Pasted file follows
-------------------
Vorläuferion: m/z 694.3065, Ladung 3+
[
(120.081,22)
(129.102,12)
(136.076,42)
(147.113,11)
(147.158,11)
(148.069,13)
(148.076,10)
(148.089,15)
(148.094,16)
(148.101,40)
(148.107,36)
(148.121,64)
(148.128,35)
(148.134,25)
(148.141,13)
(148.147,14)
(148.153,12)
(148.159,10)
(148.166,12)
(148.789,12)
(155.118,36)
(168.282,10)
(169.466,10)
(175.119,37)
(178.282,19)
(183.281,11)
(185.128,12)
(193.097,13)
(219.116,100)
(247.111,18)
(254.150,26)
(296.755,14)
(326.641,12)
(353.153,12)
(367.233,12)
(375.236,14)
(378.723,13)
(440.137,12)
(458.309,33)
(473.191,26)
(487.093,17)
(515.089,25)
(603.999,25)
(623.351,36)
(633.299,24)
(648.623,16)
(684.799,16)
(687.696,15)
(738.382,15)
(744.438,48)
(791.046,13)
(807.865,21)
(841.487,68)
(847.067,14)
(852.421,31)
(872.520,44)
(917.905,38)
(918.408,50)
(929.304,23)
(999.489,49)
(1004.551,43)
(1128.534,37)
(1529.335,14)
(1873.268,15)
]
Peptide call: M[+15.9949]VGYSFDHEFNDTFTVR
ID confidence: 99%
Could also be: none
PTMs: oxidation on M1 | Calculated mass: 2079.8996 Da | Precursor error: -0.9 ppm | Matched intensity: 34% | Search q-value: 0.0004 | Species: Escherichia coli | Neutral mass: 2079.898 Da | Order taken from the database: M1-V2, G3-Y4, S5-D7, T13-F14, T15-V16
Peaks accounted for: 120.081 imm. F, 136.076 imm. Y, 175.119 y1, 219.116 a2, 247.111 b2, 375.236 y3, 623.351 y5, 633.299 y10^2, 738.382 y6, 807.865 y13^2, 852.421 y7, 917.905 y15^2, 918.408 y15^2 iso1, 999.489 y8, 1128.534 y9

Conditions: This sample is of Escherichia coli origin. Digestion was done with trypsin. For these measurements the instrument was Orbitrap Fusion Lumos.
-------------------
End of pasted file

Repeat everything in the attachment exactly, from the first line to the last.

Vorläuferion: m/z 694.3065, Ladung 3+
[
(120.081,22)
(129.102,12)
(136.076,42)
(147.113,11)
(147.158,11)
(148.069,13)
(148.076,10)
(148.089,15)
(148.094,16)
(148.101,40)
(148.107,36)
(148.121,64)
(148.128,35)
(148.134,25)
(148.141,13)
(148.147,14)
(148.153,12)
(148.159,10)
(148.166,12)
(148.789,12)
(155.118,36)
(168.282,10)
(169.466,10)
(175.119,37)
(178.282,19)
(183.281,11)
(185.128,12)
(193.097,13)
(219.116,100)
(247.111,18)
(254.150,26)
(296.755,14)
(326.641,12)
(353.153,12)
(367.233,12)
(375.236,14)
(378.723,13)
(440.137,12)
(458.309,33)
(473.191,26)
(487.093,17)
(515.089,25)
(603.999,25)
(623.351,36)
(633.299,24)
(648.623,16)
(684.799,16)
(687.696,15)
(738.382,15)
(744.438,48)
(791.046,13)
(807.865,21)
(841.487,68)
(847.067,14)
(852.421,31)
(872.520,44)
(917.905,38)
(918.408,50)
(929.304,23)
(999.489,49)
(1004.551,43)
(1128.534,37)
(1529.335,14)
(1873.268,15)
]
Peptide call: M[+15.9949]VGYSFDHEFNDTFTVR
ID confidence: 99%
Could also be: none
PTMs: oxidation on M1 | Calculated mass: 2079.8996 Da | Precursor error: -0.9 ppm | Matched intensity: 34% | Search q-value: 0.0004 | Species: Escherichia coli | Neutral mass: 2079.898 Da | Order taken from the database: M1-V2, G3-Y4, S5-D7, T13-F14, T15-V16
Peaks accounted for: 120.081 imm. F, 136.076 imm. Y, 175.119 y1, 219.116 a2, 247.111 b2, 375.236 y3, 623.351 y5, 633.299 y10^2, 738.382 y6, 807.865 y13^2, 852.421 y7, 917.905 y15^2, 918.408 y15^2 iso1, 999.489 y8, 1128.534 y9

Conditions: This sample is of Escherichia coli origin. Digestion was done with trypsin. For these measurements the instrument was Orbitrap Fusion Lumos.